TERRE HAUTE —
A program aimed at letting people experience first-hand the frustrations and challenges of being homeless has been postponed.
Families By Choice had scheduled a “box-in” event simulating homelessness at Gilbert Park Friday night/Saturday morning.
But only a handful of people pre-registered and none showed up to participate Friday evening. Muriel Ryan, founder of Families by Choice, attributed the lack of turnout to cold temperatures.
She hopes to re-schedule this fall.
Among those who did show up for a program that was to occur prior to the box-in was Mayor Duke Bennett; Rick Stevens, assistant director of student services with the Vigo County School Corp.; Dale Blunk of the Terre Haute Police Department and Pastor Tom Wood.
They, along with Families by Choice staff and residents, had an hour-long discussion about homelessness and some of the challenges it presents in the community.
“We still have needs. We have gaps,” Ryan said. “There are people we’re not serving.”
Also present was a family — an unmarried couple and their child — who had nowhere to stay Friday night. The man had a medical condition and needed his girlfriend to stay with him because of his health condition.
Stevens, a member of the Wabash Valley Local Planning Council on Homelessness, said the council met this week and members want to become better educated on homelessness in terms of what services are available and what are the gaps.
There are situations that fall between the cracks, he said, and the council wants to know how those issues can be addressed.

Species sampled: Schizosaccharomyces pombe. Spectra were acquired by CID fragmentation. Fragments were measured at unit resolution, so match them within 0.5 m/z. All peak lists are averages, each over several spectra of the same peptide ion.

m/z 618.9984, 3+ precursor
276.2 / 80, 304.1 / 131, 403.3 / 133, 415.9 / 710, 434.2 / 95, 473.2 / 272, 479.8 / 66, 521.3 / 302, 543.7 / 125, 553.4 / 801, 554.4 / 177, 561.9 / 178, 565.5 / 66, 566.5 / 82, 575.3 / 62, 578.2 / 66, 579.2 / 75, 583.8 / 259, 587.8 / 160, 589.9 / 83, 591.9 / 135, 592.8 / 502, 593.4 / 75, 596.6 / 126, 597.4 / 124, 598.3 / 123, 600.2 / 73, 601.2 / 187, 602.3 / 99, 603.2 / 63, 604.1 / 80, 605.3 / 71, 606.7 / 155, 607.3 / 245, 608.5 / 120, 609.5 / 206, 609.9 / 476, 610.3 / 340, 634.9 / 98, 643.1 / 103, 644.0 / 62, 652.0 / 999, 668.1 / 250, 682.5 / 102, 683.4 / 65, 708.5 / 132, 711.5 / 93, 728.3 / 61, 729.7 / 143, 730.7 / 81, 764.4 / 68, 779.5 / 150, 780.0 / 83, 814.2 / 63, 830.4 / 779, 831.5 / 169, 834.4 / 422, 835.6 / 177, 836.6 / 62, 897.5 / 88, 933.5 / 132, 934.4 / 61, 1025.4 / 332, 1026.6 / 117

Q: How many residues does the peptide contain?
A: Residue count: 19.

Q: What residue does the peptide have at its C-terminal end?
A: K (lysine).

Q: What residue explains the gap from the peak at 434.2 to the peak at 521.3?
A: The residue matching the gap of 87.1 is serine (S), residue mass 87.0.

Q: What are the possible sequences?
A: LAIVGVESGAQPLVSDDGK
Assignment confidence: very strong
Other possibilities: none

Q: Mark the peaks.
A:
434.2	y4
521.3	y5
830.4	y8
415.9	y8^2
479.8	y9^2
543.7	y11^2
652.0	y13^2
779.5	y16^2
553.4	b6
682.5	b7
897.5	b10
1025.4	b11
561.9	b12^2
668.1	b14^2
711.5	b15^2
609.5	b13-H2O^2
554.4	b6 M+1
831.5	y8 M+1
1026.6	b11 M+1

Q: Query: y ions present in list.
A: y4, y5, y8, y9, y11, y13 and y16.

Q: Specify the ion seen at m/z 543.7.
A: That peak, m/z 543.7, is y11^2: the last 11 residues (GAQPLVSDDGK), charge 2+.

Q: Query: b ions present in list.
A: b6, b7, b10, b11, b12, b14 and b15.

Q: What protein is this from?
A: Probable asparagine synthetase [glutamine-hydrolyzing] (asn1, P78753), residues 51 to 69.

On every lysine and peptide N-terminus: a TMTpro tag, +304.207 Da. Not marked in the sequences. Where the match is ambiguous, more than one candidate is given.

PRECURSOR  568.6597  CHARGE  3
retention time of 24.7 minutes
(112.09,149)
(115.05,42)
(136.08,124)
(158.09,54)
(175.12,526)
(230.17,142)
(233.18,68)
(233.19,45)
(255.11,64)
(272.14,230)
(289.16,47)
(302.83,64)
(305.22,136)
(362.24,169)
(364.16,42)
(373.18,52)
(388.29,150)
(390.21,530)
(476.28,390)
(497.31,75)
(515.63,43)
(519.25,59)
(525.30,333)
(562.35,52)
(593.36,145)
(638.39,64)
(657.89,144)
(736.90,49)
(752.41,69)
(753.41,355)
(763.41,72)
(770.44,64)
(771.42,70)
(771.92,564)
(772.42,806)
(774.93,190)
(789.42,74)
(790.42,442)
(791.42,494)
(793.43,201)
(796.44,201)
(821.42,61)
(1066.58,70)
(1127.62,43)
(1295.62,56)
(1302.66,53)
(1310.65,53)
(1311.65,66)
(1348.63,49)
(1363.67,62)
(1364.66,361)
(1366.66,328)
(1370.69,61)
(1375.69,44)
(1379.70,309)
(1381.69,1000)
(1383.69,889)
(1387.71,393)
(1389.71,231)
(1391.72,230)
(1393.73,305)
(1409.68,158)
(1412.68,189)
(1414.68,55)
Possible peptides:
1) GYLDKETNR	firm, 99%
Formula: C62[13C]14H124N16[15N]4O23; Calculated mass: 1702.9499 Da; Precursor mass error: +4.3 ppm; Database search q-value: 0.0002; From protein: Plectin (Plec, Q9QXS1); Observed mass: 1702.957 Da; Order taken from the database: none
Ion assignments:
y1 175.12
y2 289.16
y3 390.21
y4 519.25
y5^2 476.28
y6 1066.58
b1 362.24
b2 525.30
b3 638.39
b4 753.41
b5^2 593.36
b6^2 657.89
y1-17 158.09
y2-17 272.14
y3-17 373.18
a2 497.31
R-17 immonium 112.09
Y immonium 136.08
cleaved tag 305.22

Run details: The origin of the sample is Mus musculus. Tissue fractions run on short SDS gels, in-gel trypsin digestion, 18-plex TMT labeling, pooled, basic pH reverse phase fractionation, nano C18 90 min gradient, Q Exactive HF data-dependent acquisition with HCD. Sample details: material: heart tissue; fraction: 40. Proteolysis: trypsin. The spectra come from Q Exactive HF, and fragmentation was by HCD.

The planning council recognizes the need for a more streamlined approach to help those facing homelessness. Council members also see a need for a clearinghouse that provides information about all the resources available in one place, Stevens said.
Bennett said after the meeting that those assembled discussed the “issues that need to be fixed … It’s a start. I think it’s all about working together. It’s that collaborative effort from all the entities in our community. There’s a few little holes we need to work on when it comes to people who are homeless.”
There are people on the street with nowhere to go, Bennett said. Once they have a warm place to sleep and food to eat, then, “You can help them take that next step” to a better life, he said.
There is a heightened awareness of homelessness in the community because of the tragic death on April 11 of a Connecticut man, Franschon Barr, who had sought shelter in a trash bin outside a store at 11th and Locust streets. His girlfriend, Jeanmarie A. Jackson, 42, also was in the trash bin.
The 46-year-old Barr died after being trapped inside a garbage collection truck that emptied the bin he and his girlfriend were inside. Jackson was taken to Methodist Hospital, where she was treated for a crushed pelvis and other injuries.
Ryan said in an interview that during Friday’s meeting, she saw “a coalescence of those who understand the problem and the issues.”
They also want to see something happen.
She was disappointed by the lack of turnout for the box-in. Families by Choice sent out free registrations to more than 300 businesses and churches.
“We will continue to try to educate people about the challenges of being homeless,” she said.
Families by Choice will provide shelter for the homeless family that otherwise would be without a place to stay, she said.
Sue Loughlin can be reached at (812) 231-4235 or firstname.lastname@example.org.